Wilson said the coalition and like-minded organizations have received \”a lot of backlash\” from critics who question the effectiveness of services that seek to minimize the cost of substance use. Common harm-reduction strategies like providing clean syringes to people who aren\’t quite ready to enter recovery, she said, are sometimes seen as \”unacceptable\” alternatives to programs that ask clients to stop using altogether.

“The idea of ​​having a non-judgmental space where there is no pressure to achieve abstinence from drug use can be very counterintuitive for people because we have an abstinence-based culture and an attitude towards drug use. of drugs in general,” Wilson said. “It can be quite shocking to people who are being introduced for the first time to the idea that there are spaces and services where the goal is not necessarily to help people achieve abstinence from drug use, but to help people to improve their health and well-being, whatever it seems to them.

Health insurance gap

Rural North Carolina residents are 40% more likely to be uninsured than residents of urban counties.

Expanding Medicaid will go a long way in addressing this disparity. Signed into law by Gov. Roy Cooper in March, the expansion will provide coverage for an estimated 600,000 people who currently lack health insurance. Many of these people are low-income workers such as farmers, pastoralists, day workers, and others making less than about $41,000 a year for a family of four.

\”It will disproportionately affect working, rural people who don\’t have health insurance and can\’t afford it,\” said Woodie, president of the Rural Center. \”It will be a game changer.\”

The expansion, he added, will have a \”major impact on the economic development\” of rural communities. In terms of scale, Woodie said it\’s on par with auto company VinFast\’s plan to build an electric vehicle factory that will bring 7,000 jobs to Chatham County.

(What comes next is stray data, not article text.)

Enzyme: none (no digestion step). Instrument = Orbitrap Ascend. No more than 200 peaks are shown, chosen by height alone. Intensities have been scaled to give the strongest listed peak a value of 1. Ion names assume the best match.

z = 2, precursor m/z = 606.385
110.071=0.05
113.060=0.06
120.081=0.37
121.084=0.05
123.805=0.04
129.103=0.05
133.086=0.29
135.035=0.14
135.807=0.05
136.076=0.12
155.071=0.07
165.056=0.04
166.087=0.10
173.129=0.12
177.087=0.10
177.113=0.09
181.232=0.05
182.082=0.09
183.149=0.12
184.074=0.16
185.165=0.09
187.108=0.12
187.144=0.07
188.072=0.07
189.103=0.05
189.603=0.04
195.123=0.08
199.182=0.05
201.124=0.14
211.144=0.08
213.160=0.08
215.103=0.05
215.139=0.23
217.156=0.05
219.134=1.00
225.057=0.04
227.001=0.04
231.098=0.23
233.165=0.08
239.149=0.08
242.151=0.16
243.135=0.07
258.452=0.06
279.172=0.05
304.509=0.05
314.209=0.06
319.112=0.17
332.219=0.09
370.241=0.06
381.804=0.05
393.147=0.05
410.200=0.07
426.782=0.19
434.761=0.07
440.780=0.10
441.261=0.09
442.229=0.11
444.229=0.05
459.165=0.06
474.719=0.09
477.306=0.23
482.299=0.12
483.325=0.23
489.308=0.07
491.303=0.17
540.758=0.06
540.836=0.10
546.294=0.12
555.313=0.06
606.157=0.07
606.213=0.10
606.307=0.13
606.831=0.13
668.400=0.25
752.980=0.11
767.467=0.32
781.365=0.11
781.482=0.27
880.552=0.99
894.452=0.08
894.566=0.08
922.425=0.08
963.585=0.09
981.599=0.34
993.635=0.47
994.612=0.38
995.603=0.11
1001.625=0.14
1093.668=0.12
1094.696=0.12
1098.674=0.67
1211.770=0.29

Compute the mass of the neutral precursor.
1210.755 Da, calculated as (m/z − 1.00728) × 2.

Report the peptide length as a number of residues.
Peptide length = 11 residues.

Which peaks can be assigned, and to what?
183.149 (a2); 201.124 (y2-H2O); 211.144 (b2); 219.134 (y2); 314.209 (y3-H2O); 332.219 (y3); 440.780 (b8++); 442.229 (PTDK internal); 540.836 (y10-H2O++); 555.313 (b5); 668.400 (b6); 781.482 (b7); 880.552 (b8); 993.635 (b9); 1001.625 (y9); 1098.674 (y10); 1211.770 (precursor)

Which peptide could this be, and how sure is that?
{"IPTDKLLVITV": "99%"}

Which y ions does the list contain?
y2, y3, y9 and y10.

\”The expansion of Medicaid is a huge boon and a big win,\” he said. “We should feel good. But boy, do we have our work cut out for us.

Probably the biggest challenge is ensuring that newly insured people in rural areas have access to health services. Rural counties have historically suffered from a shortage of providers, with the Sheps Center estimating that there are only 13 doctors for every 10,000 residents in rural North Carolina. Urban counties, meanwhile, have about 36 doctors for every 10,000 residents.

“One of the things we are most excited about in the coming years is to see how the expansion of Medicaid can impact people\’s access to health care in general, particularly when it comes to opioid use disorder medications. \”Wilson said. “Most of our participants, not all by any means, but most of them are uninsured and having access to health insurance would be transformative in terms of not only their substance use disorder but many different issues as well.

\”Many people often have other chronic health conditions that they are managing, so just having access to healthcare or even primary care would improve people\’s quality of life.\”

North Carolina Health News is an independent, nonpartisan, non-profit, statewide news organization dedicated to covering all things health care in North Carolina. Visit NCHN at northcarolinahealthnews.org.